Filing taxes late can be very… taxing. If you’re considering a delinquent tax return, it could mean fines, penalties, and increased costs from CRA.
As the 2017-2018 tax deadline nears in Canada, it’s a good time to take stock of your financial standing. April 30 is the deadline for most Canadians, and June 15 for those who are self-employed (i.e. sole proprietors and contract workers).
First things first: if you’re considering not filing your tax return or filing late — Don’t Do It! If you know you will owe a tax debt that you can’t pay, it’s better to get good advice and consider your options instead of burying your head in the sand. The Licensed Insolvency Trustees at Fuller Landau Debt Solutions can assess your situation and give you guidance in a free consultation.
But what if you already have a delinquent tax return(s)? Many Canadians haven’t filed in years and the longer it snowballs, the more they become afraid to deal with it and this could be very costly. If you find yourself in this boat, make 2018 the year you do something about it.
What’s at stake if you don’t? Penalties, late filing fees, and even criminal prosecution from CRA. They have the power to collect through many means, including wage garnishments, seizing assets, and more.
CRA outlines the penalties on the Government of Canada website.
It can be expensive! If this is your first time missing a tax deadline and you will owe, CRA penalties are equal to five per cent of the balance owed, plus 1 per cent of the balancing owing for each month you’re late, up to 12 months. The penalties start the day after your return is due. If you’ve filed late in the past, the penalties are even steeper. You could be paying 10 per cent of your balance owing, plus an additional two per cent of your balance owing for each full month your return is late, to a maximum of 20 months.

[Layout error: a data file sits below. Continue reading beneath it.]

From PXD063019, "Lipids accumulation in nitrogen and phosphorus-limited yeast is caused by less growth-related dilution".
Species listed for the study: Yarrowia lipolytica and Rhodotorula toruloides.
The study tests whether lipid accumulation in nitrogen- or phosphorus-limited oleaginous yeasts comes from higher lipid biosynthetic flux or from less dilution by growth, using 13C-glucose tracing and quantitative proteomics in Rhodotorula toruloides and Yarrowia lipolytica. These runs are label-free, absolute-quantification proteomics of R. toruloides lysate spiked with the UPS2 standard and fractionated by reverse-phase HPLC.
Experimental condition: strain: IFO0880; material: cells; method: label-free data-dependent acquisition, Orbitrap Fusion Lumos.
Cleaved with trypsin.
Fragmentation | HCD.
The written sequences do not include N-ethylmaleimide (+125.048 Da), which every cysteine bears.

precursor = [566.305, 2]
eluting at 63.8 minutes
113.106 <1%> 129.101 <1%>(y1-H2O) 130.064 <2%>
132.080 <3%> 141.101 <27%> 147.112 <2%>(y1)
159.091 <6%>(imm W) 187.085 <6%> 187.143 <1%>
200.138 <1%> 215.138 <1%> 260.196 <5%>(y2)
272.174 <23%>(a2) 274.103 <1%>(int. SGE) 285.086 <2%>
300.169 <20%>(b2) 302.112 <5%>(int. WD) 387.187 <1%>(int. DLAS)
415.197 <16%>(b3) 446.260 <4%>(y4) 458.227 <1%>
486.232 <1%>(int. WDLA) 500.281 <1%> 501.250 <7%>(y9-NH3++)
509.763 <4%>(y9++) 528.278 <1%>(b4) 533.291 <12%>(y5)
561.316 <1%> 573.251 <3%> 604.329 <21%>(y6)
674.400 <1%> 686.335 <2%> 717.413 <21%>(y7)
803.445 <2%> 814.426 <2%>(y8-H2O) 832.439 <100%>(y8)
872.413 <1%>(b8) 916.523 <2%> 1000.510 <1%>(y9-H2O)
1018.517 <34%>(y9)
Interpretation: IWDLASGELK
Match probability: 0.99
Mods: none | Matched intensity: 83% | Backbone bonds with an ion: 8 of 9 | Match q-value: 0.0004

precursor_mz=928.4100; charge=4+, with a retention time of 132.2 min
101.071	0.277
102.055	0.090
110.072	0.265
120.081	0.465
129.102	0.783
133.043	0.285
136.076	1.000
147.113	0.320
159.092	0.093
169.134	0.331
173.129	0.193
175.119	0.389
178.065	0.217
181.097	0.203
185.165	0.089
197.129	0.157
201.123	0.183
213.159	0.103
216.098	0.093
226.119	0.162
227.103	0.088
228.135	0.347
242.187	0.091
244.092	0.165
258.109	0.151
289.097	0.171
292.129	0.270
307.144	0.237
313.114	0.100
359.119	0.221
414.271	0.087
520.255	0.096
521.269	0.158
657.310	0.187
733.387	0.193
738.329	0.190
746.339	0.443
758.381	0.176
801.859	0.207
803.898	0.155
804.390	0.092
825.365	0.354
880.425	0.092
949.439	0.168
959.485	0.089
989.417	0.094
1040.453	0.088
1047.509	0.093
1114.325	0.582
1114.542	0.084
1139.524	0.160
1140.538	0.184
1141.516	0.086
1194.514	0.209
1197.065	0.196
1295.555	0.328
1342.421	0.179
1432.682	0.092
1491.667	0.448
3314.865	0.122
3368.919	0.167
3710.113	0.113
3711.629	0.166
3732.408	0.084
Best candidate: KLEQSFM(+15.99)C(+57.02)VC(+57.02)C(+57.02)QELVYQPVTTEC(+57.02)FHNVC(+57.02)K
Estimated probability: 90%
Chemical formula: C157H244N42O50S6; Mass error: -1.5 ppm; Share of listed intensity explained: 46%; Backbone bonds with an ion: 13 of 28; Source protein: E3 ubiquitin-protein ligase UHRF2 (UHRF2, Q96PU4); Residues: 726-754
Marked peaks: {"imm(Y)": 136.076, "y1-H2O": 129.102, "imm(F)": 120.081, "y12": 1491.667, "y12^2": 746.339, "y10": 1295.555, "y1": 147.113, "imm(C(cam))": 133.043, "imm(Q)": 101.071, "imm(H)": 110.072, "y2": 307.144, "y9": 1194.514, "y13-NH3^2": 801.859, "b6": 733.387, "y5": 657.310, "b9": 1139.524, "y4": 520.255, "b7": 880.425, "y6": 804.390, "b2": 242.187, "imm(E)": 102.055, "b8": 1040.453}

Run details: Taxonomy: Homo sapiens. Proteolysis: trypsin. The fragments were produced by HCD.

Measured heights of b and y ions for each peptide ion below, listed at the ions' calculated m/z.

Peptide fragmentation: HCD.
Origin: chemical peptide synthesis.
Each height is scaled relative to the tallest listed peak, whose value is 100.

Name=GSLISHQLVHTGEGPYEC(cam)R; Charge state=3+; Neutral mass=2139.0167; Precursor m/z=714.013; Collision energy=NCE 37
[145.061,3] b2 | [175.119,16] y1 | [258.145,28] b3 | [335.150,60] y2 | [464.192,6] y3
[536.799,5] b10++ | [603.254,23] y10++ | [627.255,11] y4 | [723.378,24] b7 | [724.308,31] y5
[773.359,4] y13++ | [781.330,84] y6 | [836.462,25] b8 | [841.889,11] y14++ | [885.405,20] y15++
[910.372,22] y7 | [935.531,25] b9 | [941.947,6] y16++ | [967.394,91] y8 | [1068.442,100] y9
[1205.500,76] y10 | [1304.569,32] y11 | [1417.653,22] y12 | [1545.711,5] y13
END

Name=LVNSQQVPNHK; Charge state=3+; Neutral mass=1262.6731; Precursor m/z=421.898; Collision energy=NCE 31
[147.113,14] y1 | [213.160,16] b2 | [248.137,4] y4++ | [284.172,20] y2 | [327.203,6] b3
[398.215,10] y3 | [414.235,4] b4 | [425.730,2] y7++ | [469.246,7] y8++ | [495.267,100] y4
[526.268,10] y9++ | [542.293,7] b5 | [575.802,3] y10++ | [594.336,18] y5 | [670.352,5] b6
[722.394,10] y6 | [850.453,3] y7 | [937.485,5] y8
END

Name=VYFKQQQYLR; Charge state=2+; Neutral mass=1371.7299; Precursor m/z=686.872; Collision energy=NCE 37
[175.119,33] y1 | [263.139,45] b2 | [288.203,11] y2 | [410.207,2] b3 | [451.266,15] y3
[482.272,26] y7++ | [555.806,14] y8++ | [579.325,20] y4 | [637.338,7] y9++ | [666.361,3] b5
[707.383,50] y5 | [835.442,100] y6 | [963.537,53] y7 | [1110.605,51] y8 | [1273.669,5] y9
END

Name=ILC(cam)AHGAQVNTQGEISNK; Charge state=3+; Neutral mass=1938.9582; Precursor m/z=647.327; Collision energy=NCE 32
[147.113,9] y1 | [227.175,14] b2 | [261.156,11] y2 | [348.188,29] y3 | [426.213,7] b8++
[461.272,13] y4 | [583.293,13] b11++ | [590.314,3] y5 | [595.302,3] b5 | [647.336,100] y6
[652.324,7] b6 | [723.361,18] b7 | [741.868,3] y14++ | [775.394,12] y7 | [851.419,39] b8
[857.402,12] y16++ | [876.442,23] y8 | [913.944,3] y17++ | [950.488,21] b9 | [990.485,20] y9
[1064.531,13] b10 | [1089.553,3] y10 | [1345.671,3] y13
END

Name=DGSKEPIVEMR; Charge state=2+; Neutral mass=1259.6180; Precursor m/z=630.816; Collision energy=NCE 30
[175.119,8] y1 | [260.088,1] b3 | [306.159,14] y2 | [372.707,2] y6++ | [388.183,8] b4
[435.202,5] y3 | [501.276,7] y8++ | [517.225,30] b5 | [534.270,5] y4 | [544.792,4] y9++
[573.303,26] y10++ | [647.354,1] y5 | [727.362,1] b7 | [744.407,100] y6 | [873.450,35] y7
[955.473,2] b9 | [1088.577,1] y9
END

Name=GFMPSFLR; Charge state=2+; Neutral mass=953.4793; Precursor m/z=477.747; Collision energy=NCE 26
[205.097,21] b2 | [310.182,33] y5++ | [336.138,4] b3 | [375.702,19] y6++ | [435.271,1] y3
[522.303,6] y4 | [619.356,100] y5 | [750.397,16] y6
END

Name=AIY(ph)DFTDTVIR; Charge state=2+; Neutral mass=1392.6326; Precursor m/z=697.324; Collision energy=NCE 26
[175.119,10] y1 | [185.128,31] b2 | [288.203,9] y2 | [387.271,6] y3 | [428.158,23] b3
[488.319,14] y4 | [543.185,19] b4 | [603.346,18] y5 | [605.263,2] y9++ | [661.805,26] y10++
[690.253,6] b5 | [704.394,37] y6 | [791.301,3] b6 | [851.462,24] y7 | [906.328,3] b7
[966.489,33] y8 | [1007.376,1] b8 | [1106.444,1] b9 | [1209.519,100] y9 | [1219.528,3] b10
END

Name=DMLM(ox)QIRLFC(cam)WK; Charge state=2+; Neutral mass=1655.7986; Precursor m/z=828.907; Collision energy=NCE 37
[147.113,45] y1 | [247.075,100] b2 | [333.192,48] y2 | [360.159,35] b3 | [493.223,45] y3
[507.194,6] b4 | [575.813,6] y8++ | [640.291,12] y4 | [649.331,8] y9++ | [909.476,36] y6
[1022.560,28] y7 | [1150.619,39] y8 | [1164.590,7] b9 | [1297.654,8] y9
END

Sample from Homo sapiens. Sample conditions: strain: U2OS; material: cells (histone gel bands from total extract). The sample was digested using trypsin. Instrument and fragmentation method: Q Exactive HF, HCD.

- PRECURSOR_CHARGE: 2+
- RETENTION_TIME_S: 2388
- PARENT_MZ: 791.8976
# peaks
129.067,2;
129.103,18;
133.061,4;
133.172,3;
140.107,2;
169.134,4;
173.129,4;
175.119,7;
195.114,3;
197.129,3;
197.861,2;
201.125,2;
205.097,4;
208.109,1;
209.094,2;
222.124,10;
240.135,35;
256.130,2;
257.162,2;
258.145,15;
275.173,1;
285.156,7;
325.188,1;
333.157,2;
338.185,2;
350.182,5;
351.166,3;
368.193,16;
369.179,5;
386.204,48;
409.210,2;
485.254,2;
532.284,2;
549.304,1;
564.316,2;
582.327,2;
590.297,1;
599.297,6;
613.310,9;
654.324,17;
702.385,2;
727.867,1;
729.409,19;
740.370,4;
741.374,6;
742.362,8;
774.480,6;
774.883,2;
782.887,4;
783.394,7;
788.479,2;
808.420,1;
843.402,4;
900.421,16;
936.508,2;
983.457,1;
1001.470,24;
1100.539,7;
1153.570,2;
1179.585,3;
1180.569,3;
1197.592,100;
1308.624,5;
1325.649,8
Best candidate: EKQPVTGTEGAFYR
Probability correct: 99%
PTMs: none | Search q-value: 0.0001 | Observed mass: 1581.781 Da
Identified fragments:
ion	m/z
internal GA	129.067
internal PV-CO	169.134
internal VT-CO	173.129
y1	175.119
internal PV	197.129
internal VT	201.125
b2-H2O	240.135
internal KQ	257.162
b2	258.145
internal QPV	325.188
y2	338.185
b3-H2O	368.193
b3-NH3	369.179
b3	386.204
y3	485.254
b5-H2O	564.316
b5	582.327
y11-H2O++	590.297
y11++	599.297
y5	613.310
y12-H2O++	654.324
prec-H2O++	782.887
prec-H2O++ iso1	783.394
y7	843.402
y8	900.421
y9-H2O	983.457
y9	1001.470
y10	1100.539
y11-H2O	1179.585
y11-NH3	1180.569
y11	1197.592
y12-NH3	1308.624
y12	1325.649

And that’s not all — CRA can also charge interest on those penalties. Interest is compounded daily with a rate that changes every three months.
Even if you can’t pay your full balance owing, filing your taxes before this year’s deadline will help you avoid adding even more expense with the late-filing penalty.
If you owe a tax debt from multiple years, or will owe a tax debt you can’t afford this year, you’ll want to get advice from a financial professional before you talk to CRA. A financial professional who routinely helps people with tax problems, such as a Licensed Insolvency Trustee, can help you understand your ability to pay and what arrangements CRA may or may not accept.
A delinquent tax return can cause a lot more stress and hassle than it’s worth. If you’re in this situation, Fuller Landau Debt Solutions can help. Our Licensed Insolvency Trustees can assess your tax situation and make a plan to get you back on track. There is no cost for an initial consultation. Contact us today at (416) 927-7200.